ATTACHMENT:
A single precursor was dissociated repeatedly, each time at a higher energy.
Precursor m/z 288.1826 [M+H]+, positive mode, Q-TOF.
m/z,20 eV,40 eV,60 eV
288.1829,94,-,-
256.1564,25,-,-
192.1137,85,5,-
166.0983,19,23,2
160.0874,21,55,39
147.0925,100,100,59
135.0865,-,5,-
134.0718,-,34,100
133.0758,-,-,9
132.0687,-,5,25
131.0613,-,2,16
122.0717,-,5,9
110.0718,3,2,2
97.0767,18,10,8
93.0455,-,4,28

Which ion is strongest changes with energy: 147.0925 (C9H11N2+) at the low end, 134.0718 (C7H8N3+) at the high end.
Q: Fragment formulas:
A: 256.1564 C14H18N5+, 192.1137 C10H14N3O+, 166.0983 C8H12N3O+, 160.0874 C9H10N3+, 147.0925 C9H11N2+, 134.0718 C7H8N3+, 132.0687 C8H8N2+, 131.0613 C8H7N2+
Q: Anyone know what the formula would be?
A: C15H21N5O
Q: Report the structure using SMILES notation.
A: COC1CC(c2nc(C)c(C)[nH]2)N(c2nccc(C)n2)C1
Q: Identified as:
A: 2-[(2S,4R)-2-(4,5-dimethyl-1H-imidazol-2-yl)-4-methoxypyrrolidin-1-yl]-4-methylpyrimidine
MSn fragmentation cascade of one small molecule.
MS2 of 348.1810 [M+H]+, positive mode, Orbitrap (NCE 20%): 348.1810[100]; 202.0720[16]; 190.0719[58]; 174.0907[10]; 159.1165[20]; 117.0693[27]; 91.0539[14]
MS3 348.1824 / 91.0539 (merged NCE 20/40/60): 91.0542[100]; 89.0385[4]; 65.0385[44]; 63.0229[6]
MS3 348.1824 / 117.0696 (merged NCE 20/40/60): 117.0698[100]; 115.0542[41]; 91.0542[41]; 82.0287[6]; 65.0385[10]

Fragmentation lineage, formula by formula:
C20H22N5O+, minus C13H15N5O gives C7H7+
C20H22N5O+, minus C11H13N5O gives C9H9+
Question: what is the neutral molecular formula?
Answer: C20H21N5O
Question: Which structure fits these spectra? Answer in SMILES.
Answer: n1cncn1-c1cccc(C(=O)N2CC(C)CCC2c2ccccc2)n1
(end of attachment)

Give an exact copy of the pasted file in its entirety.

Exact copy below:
A single precursor was dissociated repeatedly, each time at a higher energy.
Precursor m/z 288.1826 [M+H]+, positive mode, Q-TOF.
m/z,20 eV,40 eV,60 eV
288.1829,94,-,-
256.1564,25,-,-
192.1137,85,5,-
166.0983,19,23,2
160.0874,21,55,39
147.0925,100,100,59
135.0865,-,5,-
134.0718,-,34,100
133.0758,-,-,9
132.0687,-,5,25
131.0613,-,2,16
122.0717,-,5,9
110.0718,3,2,2
97.0767,18,10,8
93.0455,-,4,28

Which ion is strongest changes with energy: 147.0925 (C9H11N2+) at the low end, 134.0718 (C7H8N3+) at the high end.
Q: Fragment formulas:
A: 256.1564 C14H18N5+, 192.1137 C10H14N3O+, 166.0983 C8H12N3O+, 160.0874 C9H10N3+, 147.0925 C9H11N2+, 134.0718 C7H8N3+, 132.0687 C8H8N2+, 131.0613 C8H7N2+
Q: Anyone know what the formula would be?
A: C15H21N5O
Q: Report the structure using SMILES notation.
A: COC1CC(c2nc(C)c(C)[nH]2)N(c2nccc(C)n2)C1
Q: Identified as:
A: 2-[(2S,4R)-2-(4,5-dimethyl-1H-imidazol-2-yl)-4-methoxypyrrolidin-1-yl]-4-methylpyrimidine
MSn fragmentation cascade of one small molecule.
MS2 of 348.1810 [M+H]+, positive mode, Orbitrap (NCE 20%): 348.1810[100]; 202.0720[16]; 190.0719[58]; 174.0907[10]; 159.1165[20]; 117.0693[27]; 91.0539[14]
MS3 348.1824 / 91.0539 (merged NCE 20/40/60): 91.0542[100]; 89.0385[4]; 65.0385[44]; 63.0229[6]
MS3 348.1824 / 117.0696 (merged NCE 20/40/60): 117.0698[100]; 115.0542[41]; 91.0542[41]; 82.0287[6]; 65.0385[10]

Fragmentation lineage, formula by formula:
C20H22N5O+, minus C13H15N5O gives C7H7+
C20H22N5O+, minus C11H13N5O gives C9H9+
Question: what is the neutral molecular formula?
Answer: C20H21N5O
Question: Which structure fits these spectra? Answer in SMILES.
Answer: n1cncn1-c1cccc(C(=O)N2CC(C)CCC2c2ccccc2)n1